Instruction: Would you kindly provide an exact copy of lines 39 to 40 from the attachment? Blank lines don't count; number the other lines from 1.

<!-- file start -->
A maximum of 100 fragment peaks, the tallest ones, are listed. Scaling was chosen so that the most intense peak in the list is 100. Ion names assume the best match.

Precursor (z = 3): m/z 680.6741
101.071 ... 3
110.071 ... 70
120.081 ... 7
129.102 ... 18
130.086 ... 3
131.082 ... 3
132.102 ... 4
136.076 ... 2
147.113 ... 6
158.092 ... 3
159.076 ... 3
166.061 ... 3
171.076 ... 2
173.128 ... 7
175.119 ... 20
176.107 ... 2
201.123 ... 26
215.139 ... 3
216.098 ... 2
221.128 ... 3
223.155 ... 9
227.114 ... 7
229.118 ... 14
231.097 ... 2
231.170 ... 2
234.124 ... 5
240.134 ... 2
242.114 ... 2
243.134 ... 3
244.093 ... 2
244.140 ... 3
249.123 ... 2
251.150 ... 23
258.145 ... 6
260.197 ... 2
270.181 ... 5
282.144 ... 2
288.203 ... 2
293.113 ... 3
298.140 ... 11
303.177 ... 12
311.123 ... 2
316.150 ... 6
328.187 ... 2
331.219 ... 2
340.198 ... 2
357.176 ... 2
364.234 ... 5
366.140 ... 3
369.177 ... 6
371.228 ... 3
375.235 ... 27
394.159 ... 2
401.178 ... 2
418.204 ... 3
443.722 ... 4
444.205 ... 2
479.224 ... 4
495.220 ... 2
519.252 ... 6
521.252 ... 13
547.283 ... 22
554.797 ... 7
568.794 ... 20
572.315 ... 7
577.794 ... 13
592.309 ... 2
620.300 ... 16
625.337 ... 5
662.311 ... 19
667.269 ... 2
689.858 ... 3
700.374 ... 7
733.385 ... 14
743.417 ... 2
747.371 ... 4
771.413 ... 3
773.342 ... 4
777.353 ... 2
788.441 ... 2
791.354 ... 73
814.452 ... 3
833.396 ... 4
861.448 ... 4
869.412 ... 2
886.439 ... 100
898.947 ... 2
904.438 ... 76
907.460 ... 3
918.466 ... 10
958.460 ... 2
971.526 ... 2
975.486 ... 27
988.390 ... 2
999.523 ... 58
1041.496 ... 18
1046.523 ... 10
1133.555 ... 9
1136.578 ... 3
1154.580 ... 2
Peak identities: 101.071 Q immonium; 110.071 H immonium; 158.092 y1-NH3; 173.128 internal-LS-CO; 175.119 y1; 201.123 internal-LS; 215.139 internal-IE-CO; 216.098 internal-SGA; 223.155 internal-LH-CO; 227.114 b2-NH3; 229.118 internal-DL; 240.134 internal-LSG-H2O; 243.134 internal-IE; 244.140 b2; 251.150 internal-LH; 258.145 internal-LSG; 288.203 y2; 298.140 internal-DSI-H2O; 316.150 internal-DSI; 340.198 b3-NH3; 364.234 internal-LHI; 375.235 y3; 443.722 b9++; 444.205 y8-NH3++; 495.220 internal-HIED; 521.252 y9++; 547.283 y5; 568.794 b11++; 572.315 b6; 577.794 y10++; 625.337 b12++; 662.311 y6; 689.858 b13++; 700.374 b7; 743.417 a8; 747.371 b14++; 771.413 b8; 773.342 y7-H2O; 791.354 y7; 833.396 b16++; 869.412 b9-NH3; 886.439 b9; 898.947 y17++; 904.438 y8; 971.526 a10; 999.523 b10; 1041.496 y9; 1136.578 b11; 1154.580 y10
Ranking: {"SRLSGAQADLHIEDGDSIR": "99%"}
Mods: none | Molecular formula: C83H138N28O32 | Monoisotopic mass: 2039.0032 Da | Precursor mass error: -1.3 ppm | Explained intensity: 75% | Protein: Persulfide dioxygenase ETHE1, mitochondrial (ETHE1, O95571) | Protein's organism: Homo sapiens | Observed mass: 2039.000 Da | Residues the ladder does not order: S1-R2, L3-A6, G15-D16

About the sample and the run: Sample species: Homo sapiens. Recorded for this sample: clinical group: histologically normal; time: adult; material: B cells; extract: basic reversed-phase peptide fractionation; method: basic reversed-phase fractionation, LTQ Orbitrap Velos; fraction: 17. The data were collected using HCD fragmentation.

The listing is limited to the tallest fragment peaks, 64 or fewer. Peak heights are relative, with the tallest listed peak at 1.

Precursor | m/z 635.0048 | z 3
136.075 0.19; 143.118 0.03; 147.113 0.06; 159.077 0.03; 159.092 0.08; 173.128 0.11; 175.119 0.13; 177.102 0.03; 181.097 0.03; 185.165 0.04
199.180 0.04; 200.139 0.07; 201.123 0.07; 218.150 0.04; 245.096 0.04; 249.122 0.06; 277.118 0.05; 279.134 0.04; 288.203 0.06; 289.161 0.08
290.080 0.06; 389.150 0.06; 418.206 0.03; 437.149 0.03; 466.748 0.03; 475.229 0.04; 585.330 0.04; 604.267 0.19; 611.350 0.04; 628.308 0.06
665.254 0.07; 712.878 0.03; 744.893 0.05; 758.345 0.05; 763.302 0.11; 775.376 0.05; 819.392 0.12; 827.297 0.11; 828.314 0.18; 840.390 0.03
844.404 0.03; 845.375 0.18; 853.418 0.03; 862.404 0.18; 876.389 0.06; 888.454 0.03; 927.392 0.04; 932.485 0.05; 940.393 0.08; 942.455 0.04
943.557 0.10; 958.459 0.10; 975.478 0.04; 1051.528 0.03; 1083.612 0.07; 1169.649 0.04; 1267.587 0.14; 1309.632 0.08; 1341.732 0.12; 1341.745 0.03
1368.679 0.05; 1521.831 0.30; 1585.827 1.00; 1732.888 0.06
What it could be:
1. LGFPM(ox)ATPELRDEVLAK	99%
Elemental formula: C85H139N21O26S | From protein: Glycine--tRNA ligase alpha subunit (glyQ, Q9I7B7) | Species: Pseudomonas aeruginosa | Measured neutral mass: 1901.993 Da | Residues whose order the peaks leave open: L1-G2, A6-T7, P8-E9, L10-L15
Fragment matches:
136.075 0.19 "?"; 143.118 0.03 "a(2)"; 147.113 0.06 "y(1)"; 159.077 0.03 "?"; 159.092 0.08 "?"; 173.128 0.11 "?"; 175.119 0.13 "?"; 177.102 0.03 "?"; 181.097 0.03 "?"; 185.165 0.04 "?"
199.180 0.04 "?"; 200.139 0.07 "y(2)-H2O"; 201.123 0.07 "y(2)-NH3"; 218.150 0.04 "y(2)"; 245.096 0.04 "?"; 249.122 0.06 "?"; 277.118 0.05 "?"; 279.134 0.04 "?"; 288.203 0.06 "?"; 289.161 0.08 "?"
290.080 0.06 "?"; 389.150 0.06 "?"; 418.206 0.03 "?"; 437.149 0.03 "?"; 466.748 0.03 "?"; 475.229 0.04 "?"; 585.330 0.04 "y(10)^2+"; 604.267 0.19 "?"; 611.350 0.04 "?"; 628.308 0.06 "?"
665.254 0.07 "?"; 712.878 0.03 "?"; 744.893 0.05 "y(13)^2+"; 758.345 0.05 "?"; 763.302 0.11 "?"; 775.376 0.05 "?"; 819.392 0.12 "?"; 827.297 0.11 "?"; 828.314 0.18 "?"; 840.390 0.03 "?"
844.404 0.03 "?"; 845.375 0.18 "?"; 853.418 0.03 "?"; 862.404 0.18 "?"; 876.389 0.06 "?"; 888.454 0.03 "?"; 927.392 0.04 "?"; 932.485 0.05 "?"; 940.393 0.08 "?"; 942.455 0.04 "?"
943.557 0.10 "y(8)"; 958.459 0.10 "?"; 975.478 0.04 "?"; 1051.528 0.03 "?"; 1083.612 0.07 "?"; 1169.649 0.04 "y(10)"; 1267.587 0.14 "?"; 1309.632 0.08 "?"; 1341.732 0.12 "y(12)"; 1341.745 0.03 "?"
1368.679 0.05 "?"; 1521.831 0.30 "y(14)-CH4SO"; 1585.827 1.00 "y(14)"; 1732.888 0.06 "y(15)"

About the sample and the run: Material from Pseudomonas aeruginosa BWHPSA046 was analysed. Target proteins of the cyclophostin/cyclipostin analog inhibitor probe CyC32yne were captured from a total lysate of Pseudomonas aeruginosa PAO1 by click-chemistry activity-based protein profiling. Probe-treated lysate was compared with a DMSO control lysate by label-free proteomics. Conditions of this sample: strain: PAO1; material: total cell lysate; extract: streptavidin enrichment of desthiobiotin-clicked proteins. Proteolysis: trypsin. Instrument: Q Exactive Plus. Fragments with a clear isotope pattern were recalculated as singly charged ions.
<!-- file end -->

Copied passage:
282.144 ... 2
288.203 ... 2